Abstract: This paper analyses the interpretation of the Marxist dialectic proposed by three important French philosophers of the twentieth century: Maurice Merleau-Ponty (1908-1961), Jean-Paul Sartre (1905-1980) and Raymond Aron (1905-1983). Starting from different theoretical and political points of view, they criticize the historical determinism of the Marxist dialectic and propose three different “philosophies of freedom.” In the Adventures of the Dialectic (1955), Merleau-Ponty criticizes a theory of human history based only on economic structure, and denounces the violence of the Soviet communism. He also accuses his friend Sartre – who had a more favourable attitude towards Soviet communism – of “ultrabolshevism.” Merleau-Ponty was subsequently active in the French non-communist Left. The existentialist philosopher Sartre always sympathized with the Left, and supported the French Communist Party (PCF) until the 1956 Soviet invasion of Hungary. In his Critique of Dialectical Reason (1960), Sartre also underlined the failure of the Soviet revolution, and criticized the violence of Marxist revolutionary thought. The last part of this paper deals with the philosopher and political sociologist Raymond Aron, who had a lifelong, sometimes fractious, friendship with Sartre. He always defended a “skeptical and anti-ideological” liberal position. In his best known book The Opium of the Intellectuals (1955), Aron argues that in post-war France, Marxism was the opium of the intellectuals. In this book, Aron chastised French intellectuals for what he described as their harsh criticism of capitalism and democracy and their simultaneous defense of Marxist oppression, atrocities, and intolerance. In opposition to the dialectical ideology of Marxism, Aron proposes an antitotalitarian philosophical and political theory based on the development of individual liberties.
Abstract: In this paper is analyzed Ernst Cassirer’s transcendental philosophy and his theoretical foundation of “cultural sciences” (Geisteswissenschaften). His perspective is a transcendental “logic of the cultural sciences” based on the idea that the man is not only a “rational animal,” but also an animal symbolicum. Continuing the methodological approach of Hermann Cohen, Cassirer expands the Kantian vision of the transcendental epistemology to the cultural phenomena, and argues that objective and universal validity can be achieved not only in the natural sciences, but also in practical, cultural, moral, and aesthetic phenomena. He asserts that a type of inter-subjective “objective validity” takes place in the cultural sciences: it is the universal form of symbolic activity. In the paper, particular attention is given to the sources of the Cassirer’s major work: the three volumes of Philosophy of Symbolic Forms, dedicated to the Language (1923), to the Myth (1925), and to the Phenomenology of knowledge (1929). Thus, it has been underlined the fundamental role that it has had for Cassirer the study of the romantic linguistic: particularly, Herder and Wilhelm von Humboldt. Reflecting on these romantic authors Cassirer elaborates a vision of the transcendental as linguistic and historical “form of mind”. In the last part of the paper, are highlighted the ethical aspects of Cassirer’s thought. He affirms that the transcendental production of the symbolic forms is founded on the human freedom, and it is finalized to an increasing emancipation of man.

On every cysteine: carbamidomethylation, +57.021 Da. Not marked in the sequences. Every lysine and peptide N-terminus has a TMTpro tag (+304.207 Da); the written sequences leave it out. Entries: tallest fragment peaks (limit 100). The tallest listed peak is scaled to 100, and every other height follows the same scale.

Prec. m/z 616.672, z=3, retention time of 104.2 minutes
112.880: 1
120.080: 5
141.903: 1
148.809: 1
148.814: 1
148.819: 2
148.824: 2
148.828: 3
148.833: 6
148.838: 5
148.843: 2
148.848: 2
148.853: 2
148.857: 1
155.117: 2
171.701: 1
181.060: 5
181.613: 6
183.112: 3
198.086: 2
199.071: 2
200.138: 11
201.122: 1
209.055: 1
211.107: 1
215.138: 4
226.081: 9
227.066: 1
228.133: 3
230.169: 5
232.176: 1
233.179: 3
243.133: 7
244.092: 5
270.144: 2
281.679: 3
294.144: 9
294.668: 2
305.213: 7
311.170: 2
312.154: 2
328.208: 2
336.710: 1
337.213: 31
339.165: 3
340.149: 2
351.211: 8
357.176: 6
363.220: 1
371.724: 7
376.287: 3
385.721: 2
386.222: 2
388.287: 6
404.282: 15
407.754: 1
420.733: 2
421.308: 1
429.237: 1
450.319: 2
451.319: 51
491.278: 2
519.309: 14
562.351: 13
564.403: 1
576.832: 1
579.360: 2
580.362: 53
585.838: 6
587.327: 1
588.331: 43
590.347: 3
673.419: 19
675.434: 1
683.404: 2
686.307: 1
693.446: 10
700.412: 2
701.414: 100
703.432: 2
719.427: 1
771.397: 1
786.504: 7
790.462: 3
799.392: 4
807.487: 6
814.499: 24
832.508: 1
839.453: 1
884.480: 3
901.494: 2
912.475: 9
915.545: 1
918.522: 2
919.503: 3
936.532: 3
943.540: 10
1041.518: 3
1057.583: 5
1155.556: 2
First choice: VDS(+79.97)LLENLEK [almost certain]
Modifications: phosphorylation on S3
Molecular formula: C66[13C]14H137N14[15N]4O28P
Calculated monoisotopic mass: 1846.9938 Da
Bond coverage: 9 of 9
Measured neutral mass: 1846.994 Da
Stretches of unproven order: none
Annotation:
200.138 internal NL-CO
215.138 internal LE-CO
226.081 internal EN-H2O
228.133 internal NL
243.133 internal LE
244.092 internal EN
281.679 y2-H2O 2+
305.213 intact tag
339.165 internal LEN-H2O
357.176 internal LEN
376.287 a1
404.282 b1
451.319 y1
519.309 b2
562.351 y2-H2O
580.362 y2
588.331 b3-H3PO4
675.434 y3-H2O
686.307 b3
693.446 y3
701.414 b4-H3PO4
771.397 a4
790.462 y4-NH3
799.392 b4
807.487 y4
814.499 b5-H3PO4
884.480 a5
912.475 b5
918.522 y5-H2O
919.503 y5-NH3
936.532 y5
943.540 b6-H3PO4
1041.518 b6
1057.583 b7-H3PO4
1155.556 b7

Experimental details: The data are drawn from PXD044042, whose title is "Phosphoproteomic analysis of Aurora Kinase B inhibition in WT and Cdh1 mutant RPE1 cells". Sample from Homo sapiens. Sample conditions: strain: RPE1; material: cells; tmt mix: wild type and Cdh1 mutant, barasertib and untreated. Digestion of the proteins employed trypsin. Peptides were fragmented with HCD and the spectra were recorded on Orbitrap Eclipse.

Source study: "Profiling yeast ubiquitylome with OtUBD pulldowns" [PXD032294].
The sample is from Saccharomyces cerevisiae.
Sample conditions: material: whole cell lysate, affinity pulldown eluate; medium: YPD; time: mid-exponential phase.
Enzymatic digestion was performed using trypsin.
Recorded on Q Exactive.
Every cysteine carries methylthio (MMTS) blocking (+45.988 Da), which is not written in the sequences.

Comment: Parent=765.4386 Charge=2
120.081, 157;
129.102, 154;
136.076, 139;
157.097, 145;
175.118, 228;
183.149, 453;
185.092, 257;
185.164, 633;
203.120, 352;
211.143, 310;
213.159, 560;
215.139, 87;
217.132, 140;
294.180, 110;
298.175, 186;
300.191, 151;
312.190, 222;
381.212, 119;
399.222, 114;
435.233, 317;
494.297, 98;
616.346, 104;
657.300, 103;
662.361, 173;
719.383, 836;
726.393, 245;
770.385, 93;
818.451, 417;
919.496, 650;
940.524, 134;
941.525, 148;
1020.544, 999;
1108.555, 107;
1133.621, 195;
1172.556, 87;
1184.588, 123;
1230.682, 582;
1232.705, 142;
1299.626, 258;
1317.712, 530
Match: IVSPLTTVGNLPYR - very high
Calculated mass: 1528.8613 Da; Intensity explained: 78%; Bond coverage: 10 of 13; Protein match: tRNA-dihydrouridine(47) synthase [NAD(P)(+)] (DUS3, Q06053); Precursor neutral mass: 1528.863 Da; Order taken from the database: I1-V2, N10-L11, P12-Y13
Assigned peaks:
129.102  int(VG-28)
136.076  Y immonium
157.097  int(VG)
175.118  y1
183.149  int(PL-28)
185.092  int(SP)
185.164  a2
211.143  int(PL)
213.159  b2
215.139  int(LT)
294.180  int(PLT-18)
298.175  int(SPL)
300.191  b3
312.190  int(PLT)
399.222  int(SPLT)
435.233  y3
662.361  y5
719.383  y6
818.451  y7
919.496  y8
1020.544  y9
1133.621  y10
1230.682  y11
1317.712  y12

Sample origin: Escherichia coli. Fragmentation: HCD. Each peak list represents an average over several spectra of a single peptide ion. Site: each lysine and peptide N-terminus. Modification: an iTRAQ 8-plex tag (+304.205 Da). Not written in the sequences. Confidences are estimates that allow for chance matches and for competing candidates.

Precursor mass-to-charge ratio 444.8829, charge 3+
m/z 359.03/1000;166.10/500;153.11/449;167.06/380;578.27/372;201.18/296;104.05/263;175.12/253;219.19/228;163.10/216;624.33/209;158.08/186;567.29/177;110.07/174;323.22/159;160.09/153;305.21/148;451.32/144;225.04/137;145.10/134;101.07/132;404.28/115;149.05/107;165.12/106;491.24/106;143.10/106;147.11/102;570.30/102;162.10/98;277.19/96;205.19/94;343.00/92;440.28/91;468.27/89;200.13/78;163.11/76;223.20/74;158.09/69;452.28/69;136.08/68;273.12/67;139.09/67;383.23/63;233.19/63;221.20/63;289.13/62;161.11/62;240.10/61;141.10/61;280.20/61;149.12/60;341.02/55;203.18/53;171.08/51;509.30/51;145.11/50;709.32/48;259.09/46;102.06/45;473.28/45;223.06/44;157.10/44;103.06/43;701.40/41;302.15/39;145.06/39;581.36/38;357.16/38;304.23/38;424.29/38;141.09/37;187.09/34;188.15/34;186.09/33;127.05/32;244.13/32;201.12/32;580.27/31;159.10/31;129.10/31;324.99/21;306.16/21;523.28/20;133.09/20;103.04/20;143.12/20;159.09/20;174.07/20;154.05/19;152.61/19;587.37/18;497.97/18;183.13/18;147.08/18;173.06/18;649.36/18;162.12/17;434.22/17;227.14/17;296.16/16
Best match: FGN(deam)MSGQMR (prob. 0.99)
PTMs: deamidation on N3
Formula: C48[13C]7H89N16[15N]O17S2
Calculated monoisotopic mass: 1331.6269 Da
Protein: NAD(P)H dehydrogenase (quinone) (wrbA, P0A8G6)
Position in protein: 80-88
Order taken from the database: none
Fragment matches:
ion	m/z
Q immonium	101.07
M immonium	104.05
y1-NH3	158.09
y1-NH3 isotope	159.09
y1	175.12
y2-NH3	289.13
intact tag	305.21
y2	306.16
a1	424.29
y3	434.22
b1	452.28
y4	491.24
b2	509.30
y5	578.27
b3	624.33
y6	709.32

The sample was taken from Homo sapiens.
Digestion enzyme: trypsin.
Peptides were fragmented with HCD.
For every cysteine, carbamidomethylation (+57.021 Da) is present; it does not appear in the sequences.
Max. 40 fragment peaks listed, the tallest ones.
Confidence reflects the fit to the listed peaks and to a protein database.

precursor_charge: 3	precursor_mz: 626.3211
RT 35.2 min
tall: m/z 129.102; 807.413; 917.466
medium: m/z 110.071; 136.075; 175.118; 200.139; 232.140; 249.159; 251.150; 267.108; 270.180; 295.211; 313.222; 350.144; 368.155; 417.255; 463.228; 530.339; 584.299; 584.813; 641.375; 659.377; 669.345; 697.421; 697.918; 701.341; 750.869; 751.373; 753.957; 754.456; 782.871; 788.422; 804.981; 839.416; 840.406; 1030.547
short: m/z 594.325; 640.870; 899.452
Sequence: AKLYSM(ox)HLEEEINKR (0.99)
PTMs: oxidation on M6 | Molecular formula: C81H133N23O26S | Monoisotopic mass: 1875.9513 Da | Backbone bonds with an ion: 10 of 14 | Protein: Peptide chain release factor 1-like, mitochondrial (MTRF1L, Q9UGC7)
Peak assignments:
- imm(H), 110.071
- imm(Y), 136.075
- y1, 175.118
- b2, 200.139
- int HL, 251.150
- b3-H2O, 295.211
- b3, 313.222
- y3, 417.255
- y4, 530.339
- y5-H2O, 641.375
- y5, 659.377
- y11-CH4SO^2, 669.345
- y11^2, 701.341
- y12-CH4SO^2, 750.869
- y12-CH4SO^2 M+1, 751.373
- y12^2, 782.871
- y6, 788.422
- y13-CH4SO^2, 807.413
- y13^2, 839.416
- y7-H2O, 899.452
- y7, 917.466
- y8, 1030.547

Abstract: In this paper it is analyzed Paul Ricoeur’s critical comparison with Freud. We have highlighted that the psychoanalysis is interpreted as “archeology of the subject”, and as “hermeneutics of the human condition”. In particular, we have considered Ricoeur’s work of 1965 Freud and Philosophy: An Essay on Interpretation, first edited in 1965. According to Ricoeur, Freudian psychoanalysis is a form of determinism: the human action is essentially explained on the basis of an unconscious and primordial mind. In this perspective, man is not completely free: Éros, thánatos, and anánke determin the human agency. In opposition to Freudian psychoanalysis, Ricoeur proposes a teleological conception of human action. He develops a “philosophy of freedom”, and a hermeneutics of the subject based on human capabilities. In the last part of our paper, we have analyzed the great work Oneself as Another (1990), in which Ricoeur deals with the problem of selfhood in the context of contemporary discussions of “otherness.” We have particularly underlined that Ricoeur’s intention is to develop a complex ontology of homo capax. According to the French philosopher, to exist is to act: speaking, doing, telling, and assuming responsibility for the act commetted. The very “being” of human beings is to act and the effort to be. In this perspective, the human interiority is considered as dynamic production (enérgeia, conatus). Being as act and potentiality, accordingly, is the dominant meta-category that governs Ricoeur’s philosphical anthropology.